In the winter of 1963-64, Congress of Racial Equality (CORE) chapters in the San Francisco Bay Area campaigned against racist hiring practices by the Lucky Market chain. When negotiations with Lucky failed to produce an agreement, CORE began leafletting, and then picketing, some of the stores to educate customers about job discrimination in general, and Lucky's policy of hiring only whites for all positions above janitor. Shoppers confronted with a picket line came face-to-face with the issue as activists urged them to boycott Lucky and buy their groceries elsewhere.

When there was no response from the Lucky management, CORE mounted "shop-ins" at a few of the stores — an audacious  tactic that broke the sacred taboos of private property, but without violence against people. After picketing and leafleting the store for long enough to ensure that everyone inside knew and understood the issue, CORE members entered the market, filled shopping carts with groceries of all kinds, and proceeded to the check-out counter where the merchandise was rung up and bagged by the (all white) clerks and bag boys. When presented with the bill, the CORE activists replied, "Wait! Is this store being picketed? Oh, no! We won't spend our money with a company that practices racism." Then they walked out leaving the bagged goods behind. Soon the shelves were practically empty and everything was piled up around the check-out stands. Business was halted for hours while the groceries were laboriously unsorted and the shelves restocked

Consternation ensued. Business had been disrupted, property had been mishandled, ice cream had melted, some cakes had been crushed. The social order of custom and courtesy had been violated. "Innocent shoppers" had been inconvenienced. Pundits and editorials denounced CORE's "coercive" tactics. But supporters of racial justice countered by raising the long-term economic and social devastation of systemic discrimination, and Lucky's role in perpetuating a system that was inherently unjust and socially destructive. Lucky had many stores across the Bay Area, only a few were picketed and fewer still had shop-ins, but word-of-mouth and media coverage spread the issue far and wide. And it was impossible to talk about the shop-in without also talking about Lucky's racist hiring practices. All of which built mass support for the boycott.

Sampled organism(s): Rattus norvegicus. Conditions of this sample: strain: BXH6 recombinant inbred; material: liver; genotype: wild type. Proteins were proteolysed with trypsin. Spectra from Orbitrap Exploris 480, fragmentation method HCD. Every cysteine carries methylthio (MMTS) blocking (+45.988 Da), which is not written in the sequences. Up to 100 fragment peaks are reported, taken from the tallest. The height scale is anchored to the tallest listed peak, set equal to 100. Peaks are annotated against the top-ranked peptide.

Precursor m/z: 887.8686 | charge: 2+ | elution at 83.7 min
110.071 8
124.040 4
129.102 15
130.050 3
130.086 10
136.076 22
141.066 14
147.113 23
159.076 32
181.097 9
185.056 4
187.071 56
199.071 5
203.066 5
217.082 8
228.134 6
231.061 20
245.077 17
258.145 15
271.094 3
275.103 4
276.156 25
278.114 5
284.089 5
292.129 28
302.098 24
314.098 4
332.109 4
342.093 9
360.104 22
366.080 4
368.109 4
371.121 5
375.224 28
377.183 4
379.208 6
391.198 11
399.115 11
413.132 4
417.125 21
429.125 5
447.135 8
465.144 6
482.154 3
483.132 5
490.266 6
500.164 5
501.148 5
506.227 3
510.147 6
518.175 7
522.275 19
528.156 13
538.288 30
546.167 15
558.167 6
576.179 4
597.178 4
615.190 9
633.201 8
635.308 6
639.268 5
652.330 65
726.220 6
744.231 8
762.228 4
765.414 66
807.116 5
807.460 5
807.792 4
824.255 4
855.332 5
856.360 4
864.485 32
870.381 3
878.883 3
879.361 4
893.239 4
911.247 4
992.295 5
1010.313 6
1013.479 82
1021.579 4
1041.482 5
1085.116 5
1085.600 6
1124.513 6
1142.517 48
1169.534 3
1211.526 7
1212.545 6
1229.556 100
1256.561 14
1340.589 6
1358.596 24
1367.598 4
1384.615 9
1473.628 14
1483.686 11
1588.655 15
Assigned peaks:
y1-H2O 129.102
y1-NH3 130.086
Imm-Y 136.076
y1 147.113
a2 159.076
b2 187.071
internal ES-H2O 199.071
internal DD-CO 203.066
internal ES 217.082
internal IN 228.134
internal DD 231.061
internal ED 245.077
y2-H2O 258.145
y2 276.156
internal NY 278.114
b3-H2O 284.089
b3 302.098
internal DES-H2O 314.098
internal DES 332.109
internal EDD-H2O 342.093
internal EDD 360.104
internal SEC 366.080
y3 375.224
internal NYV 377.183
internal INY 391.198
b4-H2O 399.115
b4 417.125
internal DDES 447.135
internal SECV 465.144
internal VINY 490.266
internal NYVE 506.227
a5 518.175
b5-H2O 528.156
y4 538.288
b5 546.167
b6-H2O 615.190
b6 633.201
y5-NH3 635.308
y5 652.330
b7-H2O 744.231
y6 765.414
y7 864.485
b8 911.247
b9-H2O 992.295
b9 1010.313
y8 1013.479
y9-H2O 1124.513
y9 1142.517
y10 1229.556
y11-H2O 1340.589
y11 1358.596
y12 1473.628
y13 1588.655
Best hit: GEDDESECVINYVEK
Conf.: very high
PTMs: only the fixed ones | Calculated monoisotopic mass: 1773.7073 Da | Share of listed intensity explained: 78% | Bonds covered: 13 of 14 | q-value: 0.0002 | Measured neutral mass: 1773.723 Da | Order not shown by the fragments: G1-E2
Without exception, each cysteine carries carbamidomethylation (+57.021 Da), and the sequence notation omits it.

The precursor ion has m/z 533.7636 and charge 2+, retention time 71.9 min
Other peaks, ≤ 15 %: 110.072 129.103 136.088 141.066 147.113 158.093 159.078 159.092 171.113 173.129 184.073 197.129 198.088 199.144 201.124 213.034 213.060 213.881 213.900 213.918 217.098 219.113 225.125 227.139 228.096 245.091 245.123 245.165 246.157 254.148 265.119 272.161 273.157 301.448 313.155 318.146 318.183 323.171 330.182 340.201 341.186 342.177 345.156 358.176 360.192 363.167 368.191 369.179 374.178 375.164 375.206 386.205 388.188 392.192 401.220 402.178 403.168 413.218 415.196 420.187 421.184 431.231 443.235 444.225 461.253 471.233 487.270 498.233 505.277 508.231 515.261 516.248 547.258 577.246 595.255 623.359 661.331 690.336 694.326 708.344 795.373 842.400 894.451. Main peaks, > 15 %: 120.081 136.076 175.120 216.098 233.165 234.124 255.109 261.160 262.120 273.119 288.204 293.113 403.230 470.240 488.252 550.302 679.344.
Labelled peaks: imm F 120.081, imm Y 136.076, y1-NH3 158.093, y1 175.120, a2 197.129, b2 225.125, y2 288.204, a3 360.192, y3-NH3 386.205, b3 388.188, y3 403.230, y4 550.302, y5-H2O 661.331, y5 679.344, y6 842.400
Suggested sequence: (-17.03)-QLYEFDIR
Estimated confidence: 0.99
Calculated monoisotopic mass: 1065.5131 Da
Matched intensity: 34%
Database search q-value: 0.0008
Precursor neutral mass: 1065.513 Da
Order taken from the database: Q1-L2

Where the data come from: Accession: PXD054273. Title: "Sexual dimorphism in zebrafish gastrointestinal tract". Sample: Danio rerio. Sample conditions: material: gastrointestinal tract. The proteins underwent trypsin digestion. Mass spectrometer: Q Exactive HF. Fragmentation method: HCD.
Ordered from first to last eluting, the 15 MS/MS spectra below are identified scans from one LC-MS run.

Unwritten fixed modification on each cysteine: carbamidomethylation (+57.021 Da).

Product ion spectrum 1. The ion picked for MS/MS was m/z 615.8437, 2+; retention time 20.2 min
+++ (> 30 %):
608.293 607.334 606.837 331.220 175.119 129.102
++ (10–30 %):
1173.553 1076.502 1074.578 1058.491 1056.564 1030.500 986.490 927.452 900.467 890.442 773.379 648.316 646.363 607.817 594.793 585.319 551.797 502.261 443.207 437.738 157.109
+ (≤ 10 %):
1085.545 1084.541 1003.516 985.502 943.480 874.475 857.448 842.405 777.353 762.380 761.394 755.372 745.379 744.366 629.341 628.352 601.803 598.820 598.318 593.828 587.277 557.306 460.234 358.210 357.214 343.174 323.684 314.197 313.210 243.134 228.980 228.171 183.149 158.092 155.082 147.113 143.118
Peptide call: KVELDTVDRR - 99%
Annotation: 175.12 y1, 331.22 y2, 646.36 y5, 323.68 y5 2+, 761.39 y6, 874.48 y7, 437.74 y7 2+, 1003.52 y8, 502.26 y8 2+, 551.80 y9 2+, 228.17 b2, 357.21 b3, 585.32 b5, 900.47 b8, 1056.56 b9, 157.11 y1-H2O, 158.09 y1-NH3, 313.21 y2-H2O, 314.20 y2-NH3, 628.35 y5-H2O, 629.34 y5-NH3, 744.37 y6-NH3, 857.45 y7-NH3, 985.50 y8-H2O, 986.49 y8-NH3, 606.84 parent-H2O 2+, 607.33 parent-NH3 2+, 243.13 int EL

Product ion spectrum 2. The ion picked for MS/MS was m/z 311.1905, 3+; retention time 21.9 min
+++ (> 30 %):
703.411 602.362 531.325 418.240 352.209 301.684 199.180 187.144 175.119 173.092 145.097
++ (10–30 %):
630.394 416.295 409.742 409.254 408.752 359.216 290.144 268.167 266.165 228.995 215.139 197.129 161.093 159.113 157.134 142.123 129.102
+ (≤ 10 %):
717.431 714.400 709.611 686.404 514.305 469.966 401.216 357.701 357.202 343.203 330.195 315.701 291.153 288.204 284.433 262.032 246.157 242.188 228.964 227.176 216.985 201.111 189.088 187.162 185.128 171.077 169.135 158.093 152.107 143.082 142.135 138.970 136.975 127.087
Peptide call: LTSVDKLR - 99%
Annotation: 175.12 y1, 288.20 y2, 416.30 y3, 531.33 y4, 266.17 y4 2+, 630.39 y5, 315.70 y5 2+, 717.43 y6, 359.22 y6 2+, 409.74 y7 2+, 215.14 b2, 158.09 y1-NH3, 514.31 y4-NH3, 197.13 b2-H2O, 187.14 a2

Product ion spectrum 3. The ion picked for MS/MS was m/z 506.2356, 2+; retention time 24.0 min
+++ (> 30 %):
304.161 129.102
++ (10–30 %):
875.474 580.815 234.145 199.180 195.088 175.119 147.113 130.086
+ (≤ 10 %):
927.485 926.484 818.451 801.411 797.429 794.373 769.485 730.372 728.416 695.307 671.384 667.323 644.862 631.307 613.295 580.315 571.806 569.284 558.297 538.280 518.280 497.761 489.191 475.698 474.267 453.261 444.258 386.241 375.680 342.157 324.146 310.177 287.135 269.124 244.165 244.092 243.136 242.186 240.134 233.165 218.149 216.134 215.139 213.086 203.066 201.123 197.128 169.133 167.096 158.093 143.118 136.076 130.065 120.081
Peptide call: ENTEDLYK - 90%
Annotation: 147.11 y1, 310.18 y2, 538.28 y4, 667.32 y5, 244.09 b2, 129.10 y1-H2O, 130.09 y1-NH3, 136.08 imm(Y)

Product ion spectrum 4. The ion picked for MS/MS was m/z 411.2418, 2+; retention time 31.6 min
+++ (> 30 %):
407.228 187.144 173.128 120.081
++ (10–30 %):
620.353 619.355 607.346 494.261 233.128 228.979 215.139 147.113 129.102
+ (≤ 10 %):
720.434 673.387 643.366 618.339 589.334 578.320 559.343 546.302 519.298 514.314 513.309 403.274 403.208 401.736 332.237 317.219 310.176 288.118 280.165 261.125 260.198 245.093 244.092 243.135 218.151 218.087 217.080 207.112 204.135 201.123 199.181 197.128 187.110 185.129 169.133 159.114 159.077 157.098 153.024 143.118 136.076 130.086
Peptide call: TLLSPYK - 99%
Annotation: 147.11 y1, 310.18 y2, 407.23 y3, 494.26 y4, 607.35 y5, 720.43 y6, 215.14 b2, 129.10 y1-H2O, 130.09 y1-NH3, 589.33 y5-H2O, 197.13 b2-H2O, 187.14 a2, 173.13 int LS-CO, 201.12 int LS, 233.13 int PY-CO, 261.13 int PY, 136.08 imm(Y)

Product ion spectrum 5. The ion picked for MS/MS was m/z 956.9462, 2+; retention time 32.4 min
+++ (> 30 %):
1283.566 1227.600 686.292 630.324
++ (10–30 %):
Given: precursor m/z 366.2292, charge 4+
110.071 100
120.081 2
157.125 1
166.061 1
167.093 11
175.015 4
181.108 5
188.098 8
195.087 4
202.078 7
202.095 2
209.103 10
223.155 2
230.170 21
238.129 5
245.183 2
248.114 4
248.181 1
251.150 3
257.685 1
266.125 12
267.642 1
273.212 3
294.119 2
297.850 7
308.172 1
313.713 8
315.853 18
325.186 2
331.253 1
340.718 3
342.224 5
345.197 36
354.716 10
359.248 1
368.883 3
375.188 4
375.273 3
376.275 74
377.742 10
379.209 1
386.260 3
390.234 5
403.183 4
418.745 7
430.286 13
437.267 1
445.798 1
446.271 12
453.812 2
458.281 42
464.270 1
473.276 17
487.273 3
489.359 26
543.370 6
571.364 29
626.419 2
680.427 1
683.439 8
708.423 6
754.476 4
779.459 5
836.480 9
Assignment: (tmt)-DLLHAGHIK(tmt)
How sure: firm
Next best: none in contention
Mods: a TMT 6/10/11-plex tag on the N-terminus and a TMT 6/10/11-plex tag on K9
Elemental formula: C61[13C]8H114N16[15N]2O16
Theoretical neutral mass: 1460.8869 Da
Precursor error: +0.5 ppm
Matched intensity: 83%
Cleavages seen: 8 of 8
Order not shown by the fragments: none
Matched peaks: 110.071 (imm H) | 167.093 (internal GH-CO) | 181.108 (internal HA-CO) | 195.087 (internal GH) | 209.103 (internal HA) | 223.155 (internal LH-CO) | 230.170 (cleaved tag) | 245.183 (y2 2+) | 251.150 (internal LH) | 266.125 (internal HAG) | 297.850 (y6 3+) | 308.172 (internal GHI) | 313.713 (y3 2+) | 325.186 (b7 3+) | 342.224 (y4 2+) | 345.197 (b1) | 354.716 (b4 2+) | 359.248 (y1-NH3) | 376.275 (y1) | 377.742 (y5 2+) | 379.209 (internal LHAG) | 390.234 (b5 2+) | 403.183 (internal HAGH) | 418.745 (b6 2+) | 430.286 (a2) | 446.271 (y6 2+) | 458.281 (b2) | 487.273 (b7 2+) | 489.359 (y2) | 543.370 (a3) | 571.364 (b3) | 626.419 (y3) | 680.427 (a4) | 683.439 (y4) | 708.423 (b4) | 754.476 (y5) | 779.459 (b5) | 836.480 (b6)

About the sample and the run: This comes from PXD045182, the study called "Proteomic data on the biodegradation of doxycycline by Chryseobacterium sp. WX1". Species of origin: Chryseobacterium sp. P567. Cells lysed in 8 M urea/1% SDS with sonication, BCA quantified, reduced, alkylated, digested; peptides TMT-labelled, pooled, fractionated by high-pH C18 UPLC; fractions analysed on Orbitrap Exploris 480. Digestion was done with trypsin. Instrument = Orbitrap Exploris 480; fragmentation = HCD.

Because the well-trained CORE activists performed the shop-in with a sense of humor rather than self-indulgent rage or pompous posturing, no one felt physically threatened and even some of the clerks had to laugh. CORE had a few hundred activists, and only a portion of them participated in the shop-ins, but those actions by a small number resulted in a great deal of media attention, and even more important, enormous word-of-mouth. All of which caused tens of thousands to view Lucky as a racist company they did not want to do business with. Shortly after the shop-ins, Lucky signed an agreement with CORE to integrate its work force. Other grocery chains followed without requiring direct-action.


This is an incredible example, Bruce.  It built bonds between the activists who participate in the action, it spread awareness among staff and other shoppers, it's the kind of action that would get great word of mouth, and *it had a real impact on the racist policy of the company.* 

I think it helps if we think about these actions as sociodramas, that require dramaturgy and clear, thoughtful strategic choices of symbolism, costume, character, staging, and an idea of the arc of the story we want to tell, the social problem we want to dramatize with our action. 

The sit-ins are a classic example of a successful sociodrama.  The opponent's behavior was predicatible, so their anticipated behavior was incorporated into the action.  The resulting confrontation--mild, studious and respectful African-American people being attacked, beated, harrassed by racists for the "crime" of peacefully sitting at a lunch counter--sharpened the perception and understanding of Jim Crow across the country and the world.

You make a great point that it's not just about the media coverage--absolutely.  But, if an action does achieve both great word of mouth and some media coverage, it really helps if the story that is told is the one the social movement wants, and by thinking in terms of sociodrama or social dramaturgy I think we can have better results.

What's funny?